BUFFALO, N.Y. — Greenpoint, Brooklyn is considered one of
New York City’s fastest developing neighborhoods. The
community, a bastion of the industrial working class, has seen an
influx of artists and young professionals in recent years.
Condominium towers are going up alongside the single-family homes
that characterized the area for much of its history.
But look closer at what’s happening in Greenpoint, and a
different story also emerges, according to a new study by Winifred
Curran, associate professor of geography at DePaul University, and
Trina Hamilton, assistant professor of geography at the University
The research describes how one group of long-time residents
teamed up with gentrifiers and external environmental activists to
push for the cleanup of Greenpoint’s Newtown Creek while
preserving the area’s industrial roots.
In this effort, gentrifiers, having been schooled in the
area’s toxic legacy by long-time residents, forged a new
political identity as environmental justice activists whose
interests were aligned with those of long-term residents. The
coalition leveraged the newcomers’ skills in areas like
writing and multimedia to achieve community goals.
The study’s findings appeared in a pair of articles
published in late 2012 in the journals Urban Studies and Local
Environment: The International Journal of Justice and
“While sustainability and green urbanism have become
buzzwords in urban policy circles, too little analysis has focused
on who gets to decide what green looks like,” Curran and
Hamilton write in Local Environment. “Many visions of the
green city seem to have room only for park space, waterfront cafes,
and luxury LEED-certified buildings, prompting concern that there
is no place in the ‘sustainable’ city for industrial
uses and the working class.”
The activism in Greenpoint is an attempt to battle the false
choice of cleanup and reinvestment versus decay, and to recognize
the injustice that gentrification (and previous decades of malign
neglect from the city and state) represents, the authors said.
In the case of Newtown Creek, they state, “Neighbourhood
residents and business owners seem to be advocating a strategy we
call ‘just green enough’, in order to achieve
environmental remediation without environmental
The researchers interviewed 24 people — including
long-term residents, gentrifiers and environmental activists
— about their effort to clean up an underground oil plume
that permeates the water of Newtown Creek and a swathe of adjacent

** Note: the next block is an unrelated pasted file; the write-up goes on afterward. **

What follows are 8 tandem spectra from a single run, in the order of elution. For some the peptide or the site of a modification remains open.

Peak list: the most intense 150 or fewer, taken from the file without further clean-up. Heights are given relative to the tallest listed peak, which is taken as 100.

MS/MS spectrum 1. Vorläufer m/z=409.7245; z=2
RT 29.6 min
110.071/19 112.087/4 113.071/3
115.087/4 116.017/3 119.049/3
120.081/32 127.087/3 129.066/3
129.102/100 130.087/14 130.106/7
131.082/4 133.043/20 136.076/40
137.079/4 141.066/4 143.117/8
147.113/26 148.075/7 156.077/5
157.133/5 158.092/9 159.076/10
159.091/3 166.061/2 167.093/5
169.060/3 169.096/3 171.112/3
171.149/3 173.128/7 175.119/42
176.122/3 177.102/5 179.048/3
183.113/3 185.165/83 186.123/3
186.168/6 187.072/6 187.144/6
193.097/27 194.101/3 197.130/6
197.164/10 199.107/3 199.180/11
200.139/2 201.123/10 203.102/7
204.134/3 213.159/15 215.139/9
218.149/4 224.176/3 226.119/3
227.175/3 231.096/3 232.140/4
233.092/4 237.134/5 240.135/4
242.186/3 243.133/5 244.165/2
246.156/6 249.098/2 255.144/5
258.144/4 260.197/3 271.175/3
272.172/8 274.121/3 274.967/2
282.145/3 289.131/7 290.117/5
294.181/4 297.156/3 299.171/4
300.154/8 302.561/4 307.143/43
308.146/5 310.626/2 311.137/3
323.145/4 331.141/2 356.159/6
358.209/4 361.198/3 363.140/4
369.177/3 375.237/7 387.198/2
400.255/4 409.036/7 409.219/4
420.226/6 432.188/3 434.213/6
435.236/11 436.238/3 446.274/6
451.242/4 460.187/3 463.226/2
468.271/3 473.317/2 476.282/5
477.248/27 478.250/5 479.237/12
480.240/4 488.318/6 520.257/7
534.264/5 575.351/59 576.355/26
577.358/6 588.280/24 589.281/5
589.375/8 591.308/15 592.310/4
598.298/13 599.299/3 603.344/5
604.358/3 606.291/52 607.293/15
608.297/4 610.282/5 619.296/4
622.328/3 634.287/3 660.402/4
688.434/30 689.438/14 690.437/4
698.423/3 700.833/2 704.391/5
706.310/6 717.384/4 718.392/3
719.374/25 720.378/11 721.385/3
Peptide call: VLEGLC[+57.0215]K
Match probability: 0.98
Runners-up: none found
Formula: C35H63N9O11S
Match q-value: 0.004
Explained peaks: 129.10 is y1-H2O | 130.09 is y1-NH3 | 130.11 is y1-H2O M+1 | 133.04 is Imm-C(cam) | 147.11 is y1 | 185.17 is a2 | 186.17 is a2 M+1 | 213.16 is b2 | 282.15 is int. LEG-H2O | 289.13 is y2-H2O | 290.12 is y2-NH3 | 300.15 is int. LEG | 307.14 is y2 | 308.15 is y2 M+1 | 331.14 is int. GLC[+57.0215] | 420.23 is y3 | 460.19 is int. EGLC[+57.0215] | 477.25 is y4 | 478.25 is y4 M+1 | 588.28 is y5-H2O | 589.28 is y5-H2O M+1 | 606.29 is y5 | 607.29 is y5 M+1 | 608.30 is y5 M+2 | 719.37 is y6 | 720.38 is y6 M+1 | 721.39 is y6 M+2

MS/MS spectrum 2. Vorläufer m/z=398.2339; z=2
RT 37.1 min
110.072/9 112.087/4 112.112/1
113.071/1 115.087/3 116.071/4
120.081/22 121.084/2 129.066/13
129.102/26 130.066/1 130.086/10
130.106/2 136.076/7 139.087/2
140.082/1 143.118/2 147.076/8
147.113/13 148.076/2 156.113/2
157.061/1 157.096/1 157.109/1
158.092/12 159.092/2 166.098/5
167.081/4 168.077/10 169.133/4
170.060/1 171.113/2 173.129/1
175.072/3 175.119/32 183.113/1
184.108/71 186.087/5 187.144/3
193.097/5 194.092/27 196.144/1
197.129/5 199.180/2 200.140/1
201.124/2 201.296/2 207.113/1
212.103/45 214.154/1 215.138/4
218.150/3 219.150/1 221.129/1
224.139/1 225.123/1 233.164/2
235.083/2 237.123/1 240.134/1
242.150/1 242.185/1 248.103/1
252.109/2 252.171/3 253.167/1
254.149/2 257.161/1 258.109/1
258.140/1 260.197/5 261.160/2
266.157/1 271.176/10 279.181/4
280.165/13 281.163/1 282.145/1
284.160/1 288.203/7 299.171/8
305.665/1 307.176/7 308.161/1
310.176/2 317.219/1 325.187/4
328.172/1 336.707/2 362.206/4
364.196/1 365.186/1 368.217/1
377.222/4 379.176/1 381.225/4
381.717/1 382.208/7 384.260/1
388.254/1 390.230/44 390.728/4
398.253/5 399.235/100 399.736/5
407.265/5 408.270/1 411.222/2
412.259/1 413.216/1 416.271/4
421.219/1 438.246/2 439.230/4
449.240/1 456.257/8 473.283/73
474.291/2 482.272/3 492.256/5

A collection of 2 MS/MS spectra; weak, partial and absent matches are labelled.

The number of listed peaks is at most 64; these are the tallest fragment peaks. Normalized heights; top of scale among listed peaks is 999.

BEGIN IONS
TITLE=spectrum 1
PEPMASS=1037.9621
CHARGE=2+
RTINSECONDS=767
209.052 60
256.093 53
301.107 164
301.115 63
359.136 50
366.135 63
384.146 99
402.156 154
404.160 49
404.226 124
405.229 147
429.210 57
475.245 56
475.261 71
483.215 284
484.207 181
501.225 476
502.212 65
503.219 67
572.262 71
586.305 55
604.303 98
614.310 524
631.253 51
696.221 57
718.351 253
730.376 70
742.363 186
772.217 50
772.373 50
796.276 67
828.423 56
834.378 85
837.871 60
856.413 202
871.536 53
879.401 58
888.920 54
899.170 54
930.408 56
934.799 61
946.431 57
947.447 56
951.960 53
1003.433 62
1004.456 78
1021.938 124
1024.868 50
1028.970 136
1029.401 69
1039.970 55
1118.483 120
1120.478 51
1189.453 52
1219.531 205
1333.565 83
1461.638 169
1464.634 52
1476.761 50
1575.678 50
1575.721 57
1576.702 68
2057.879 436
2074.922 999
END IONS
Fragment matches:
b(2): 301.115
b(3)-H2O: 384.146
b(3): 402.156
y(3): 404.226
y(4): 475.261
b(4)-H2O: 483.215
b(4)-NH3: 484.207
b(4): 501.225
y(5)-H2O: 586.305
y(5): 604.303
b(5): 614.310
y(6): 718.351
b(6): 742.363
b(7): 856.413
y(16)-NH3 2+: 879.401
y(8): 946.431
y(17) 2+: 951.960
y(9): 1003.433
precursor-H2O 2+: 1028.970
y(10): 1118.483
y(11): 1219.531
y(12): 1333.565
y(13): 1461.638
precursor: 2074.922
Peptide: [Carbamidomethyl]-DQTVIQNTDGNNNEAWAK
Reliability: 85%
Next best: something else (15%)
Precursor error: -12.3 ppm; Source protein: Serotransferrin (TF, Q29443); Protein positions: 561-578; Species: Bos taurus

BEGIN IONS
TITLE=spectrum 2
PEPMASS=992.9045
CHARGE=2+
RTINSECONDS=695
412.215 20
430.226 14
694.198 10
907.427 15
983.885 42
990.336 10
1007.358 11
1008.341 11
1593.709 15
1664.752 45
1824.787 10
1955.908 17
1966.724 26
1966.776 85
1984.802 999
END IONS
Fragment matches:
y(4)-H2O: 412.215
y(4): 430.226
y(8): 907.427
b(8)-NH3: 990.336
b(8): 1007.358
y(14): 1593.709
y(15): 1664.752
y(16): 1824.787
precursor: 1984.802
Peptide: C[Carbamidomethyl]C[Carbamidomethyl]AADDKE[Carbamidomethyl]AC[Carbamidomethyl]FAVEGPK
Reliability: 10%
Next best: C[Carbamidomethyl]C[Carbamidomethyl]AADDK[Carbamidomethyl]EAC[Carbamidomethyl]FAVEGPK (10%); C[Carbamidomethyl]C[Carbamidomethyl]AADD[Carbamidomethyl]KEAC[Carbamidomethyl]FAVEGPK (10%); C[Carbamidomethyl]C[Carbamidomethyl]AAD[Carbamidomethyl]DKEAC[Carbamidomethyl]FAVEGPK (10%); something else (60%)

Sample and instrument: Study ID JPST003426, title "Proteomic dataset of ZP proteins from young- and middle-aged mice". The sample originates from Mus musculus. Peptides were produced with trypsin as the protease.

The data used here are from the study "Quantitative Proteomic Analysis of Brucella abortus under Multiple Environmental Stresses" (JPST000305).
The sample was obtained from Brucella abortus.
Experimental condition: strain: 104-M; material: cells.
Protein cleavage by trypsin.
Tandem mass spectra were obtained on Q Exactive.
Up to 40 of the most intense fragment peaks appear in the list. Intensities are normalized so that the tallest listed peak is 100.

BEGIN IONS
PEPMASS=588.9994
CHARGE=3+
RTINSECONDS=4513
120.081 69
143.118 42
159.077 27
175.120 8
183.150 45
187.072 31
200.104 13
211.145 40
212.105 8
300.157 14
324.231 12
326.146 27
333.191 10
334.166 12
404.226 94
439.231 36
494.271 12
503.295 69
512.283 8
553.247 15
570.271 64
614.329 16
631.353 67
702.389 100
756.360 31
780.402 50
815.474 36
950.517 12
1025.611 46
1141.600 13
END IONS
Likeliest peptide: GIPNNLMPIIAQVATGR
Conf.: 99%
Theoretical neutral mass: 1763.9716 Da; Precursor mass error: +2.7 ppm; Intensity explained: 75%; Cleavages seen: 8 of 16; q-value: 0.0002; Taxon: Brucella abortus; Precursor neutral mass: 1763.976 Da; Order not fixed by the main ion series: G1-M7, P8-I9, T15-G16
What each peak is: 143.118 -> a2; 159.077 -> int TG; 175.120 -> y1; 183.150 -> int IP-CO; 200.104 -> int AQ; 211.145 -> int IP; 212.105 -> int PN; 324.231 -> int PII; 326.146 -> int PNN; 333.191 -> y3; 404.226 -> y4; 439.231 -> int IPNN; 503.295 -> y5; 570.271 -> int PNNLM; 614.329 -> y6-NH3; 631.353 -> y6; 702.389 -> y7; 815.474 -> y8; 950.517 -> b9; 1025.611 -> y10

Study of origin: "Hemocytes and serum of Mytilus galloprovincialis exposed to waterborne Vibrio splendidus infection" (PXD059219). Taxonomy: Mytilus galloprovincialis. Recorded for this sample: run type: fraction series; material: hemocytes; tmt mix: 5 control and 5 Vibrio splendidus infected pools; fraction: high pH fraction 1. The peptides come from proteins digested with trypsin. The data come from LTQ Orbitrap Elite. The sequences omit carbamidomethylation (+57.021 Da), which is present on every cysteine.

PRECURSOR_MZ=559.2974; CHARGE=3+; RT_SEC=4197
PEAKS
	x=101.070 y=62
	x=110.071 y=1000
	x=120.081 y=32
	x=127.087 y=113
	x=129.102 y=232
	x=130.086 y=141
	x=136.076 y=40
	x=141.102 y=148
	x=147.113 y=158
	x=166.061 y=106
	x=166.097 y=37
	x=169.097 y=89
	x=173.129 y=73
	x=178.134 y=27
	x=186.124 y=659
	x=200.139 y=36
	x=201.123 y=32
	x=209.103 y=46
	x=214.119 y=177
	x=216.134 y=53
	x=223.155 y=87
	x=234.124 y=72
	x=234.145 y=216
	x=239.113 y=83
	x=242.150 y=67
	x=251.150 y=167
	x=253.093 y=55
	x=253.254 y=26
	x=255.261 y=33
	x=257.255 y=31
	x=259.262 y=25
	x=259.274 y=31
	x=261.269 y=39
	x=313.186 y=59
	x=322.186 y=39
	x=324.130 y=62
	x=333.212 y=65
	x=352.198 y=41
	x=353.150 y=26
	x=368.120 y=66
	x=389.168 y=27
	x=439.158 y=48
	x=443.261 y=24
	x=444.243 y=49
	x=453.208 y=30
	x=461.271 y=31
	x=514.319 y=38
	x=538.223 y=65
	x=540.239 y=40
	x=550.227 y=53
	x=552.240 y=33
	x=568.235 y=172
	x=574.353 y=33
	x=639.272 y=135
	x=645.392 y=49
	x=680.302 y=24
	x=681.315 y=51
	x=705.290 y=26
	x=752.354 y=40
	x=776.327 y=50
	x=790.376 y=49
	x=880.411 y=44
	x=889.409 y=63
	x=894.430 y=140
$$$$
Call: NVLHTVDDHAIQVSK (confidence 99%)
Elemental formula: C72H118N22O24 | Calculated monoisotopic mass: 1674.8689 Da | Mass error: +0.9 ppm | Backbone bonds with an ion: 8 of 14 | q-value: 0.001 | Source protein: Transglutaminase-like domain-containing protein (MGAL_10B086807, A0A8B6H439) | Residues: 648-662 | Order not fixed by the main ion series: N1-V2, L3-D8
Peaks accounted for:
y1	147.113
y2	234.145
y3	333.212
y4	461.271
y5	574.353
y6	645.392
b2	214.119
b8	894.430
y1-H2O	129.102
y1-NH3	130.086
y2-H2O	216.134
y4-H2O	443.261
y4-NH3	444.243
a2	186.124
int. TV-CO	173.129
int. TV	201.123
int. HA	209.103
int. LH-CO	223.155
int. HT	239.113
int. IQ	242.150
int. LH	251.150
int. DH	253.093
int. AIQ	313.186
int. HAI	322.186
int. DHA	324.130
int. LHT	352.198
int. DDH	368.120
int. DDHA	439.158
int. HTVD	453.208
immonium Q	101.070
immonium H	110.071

Hamilton and Curran argue that this diverse coalition, including
recent arrivals, shares the goal of achieving environmental justice
for long-term residents. The aim is to improve life for people
already living there and to preserve the neighborhood’s
industrial character—and not to make the area greener with
the hope of luring future residential development.
“Our main argument is that when you look at a gentrifying
neighborhood, you don’t need to accept that gentrification
needs to continue to steamroll through the entire neighborhood or
that environmental priorities have to be put on hold to prevent
further displacement,” Hamilton said.
In other words, gentrifiers and long-time residents need not
always be at odds. In the case of Newtown Creek, Hamilton and
Curran say the arrival of the creative class, including highly
educated residents with professional experience in areas like
graphic design and communications, played a key role in advancing
the community’s environmental campaign.
The authors note that while the oil leaked into the environment
in the 1950s, it wasn’t until recently that Greenpoint was
able to make serious progress in the cleanup effort.
In 2008, activists partnered to form the Newtown Creek
Brownfield Opportunity Area (BOA), which is eligible to receive
state funding and technical assistance to redevelop the site. The
coalition’s vision is to clean up the area while preserving
industrial jobs. As one participant put it to Hamilton and Curran,
the activists would like to see the waterfront become a “21st
century industrial corridor.”
More progress came in 2010, when the federal government declared
Newtown Creek a Superfund site in need of serious environmental
remediation. The same year, Exxon Mobil settled lawsuits related to
the oil plume, pledging to carry out a cleanup and creating a $19.5
million Environmental Benefits Projects (EBP) fund for community
Hamilton believes that the Greenpoint case provides an important
example of how long-term residents and activists can partner with
gentrifiers to push communities’ longstanding environmental
and social concerns.
She cautions, however, that it also highlights the need for
government intervention to break the all too common tie between
cleanup successes and the displacement of long-term residents. She
notes that the Newtown Creek waterfront benefits from protected
industrial zoning, which has provided a critical opportunity to
create an alternative vision for a sustainable, working waterfront
in the neighborhood.